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Next, prepare the gratin. Shred the cabbage and steam for about 5 minutes until tender. Meanwhile, melt about 25 g butter in a frying pan and fry the sprouts whole until they start to go brown. Place the cabbage and the sprouts in an oven-proof pan (I used a square cake pan, it was the perfect size), and prepare the cheesy sauce. For this, place the cheese, milk, cream, butter, salt, pepper, nutmeg and xanthan gum (if using – this is just to thicken the sauce) in a pan and heat, whilst whisking, until everything has melted together and the sauce coats the back of a spoon. Pour all over the cabbagey sprouts.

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For a cheeky extra touch, crush a packet of hog lumps (because not enough pigs were used in the making of this meal), mix with the parmesan and mixed herbs, and sprinkle over the top of the gratin. This is ready to go in the oven with the extra stuffing about 15 mins before the pork is done.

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Next, prepare the carrots and parsnips. They will take 30-40 mins to cook, but they do stay warm for ages so the timing isn’t vital (just don’t burn them, like I managed to!!). Cut them into chunks of about 2 – 3 cm thick, making sure they are roughly the same thickness. You can adjust this so that they all fit into your frying pan in a single layer. Melt the butter in a frying pan and heat it until it starts to foam. Then, add the carrots and parsnips. Keep the heat on medium and don’t move the pan or mess around with the veg for about 8 minutes. Turn the chunks over and repeat. Once both sides are nice and browned, add the garlic cloves, salt, pepper and thyme. Turn the heat to low and carefully add the water. The butter will get really excited at this point so maybe use a lid as a shield so you don’t get spat on. Cover and leave to cook for about 15 – 20 minutes until the carrots and parsnips are tender. Take care that the water doesn’t evaporate (my lid has a steam escape-hole, I’m not sure why, so my carrots got a bit too brown on the underside), and add more if you can smell burning! Once they are cooked, just turn the heat off and leave them in the pan until you’re ready to eat.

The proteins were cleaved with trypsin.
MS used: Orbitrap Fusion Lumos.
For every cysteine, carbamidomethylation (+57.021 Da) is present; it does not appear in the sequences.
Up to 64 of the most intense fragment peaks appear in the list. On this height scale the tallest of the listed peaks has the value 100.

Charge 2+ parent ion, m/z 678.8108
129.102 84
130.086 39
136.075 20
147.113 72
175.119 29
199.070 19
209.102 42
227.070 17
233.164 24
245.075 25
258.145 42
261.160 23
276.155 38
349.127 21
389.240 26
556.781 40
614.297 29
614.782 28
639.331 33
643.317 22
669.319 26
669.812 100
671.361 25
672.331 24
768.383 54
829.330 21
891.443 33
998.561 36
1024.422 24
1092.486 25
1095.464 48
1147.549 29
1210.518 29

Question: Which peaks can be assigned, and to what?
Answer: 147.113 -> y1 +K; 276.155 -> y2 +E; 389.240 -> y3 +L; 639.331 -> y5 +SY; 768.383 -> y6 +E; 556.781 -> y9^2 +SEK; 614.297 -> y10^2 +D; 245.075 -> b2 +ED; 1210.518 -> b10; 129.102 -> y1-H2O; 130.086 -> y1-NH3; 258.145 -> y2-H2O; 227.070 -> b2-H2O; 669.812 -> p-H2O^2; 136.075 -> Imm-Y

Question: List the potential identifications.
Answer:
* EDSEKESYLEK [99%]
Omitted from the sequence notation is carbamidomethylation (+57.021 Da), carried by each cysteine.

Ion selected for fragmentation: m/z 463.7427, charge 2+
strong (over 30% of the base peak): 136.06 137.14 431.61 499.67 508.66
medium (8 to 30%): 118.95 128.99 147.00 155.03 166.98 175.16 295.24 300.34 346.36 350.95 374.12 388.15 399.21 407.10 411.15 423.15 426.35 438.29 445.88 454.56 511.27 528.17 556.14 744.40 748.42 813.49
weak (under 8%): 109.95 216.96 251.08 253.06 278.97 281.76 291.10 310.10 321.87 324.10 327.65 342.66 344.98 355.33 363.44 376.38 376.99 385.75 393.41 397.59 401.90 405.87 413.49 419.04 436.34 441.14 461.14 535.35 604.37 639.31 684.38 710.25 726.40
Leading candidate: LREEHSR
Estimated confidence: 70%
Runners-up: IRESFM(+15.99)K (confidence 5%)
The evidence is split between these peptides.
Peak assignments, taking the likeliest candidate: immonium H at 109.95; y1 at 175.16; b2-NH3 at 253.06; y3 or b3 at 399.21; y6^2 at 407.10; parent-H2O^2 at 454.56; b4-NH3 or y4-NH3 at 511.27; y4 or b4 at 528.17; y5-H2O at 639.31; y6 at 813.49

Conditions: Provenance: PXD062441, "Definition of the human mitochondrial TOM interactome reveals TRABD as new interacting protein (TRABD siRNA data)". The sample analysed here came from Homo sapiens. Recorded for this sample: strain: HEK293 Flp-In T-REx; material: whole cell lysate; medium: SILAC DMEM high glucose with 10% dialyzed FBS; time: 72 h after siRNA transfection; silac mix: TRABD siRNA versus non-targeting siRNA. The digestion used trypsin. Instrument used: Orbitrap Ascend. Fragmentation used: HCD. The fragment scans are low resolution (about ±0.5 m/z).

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Once the pork is cooked (I kept checking until I got a reading of 60°C on the old meat thermometer), take out of the oven and leave to rest for 15 minutes, or until all of your other bits and pieces are ready. The stuffing pots should be brown on top, but you can check with a thermometer to see if they’re done (cooking times will vary depending on the size/shape of your ramekins).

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Carve the pork into nice chunky slices and serve with all of the trimmings and the pan juices.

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Baked eggs

These baked eggs make a lovely weekend breakfast, and they are really versatile. I made these with some chopped leeks, but you can leave them out, or use some chopped chives or spring onions instead. The cooking time will vary depending on the size and shape of your ramekins, so keep an eye on the eggs after 10 minutes in the oven.

Makes one ramekin

Ingredients:
2 eggs
1 tbsp chopped sauteed leeks
1 tbsp creme fraiche
1 tbsp butter
1 tbsp extra thick double cream
25 g cheese (any type), grated/cubed/crumbled
Salt & pepper

Pre-heat the oven to 170°C (fan).

Sautee the chopped leeks (if using) in some butter until soft. Build up the ramekins in layers – first the butter, then the creme fraiche, then the leeks, some seasoning, then the eggs, and top with the cream and cheese.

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Bake in the oven for 10 – 15 minutes, or until the egg yolks are cooked to your desired consistency (note, the whites will remain fairly runny). The yolks do tend to turn pretty quickly so check them frequently.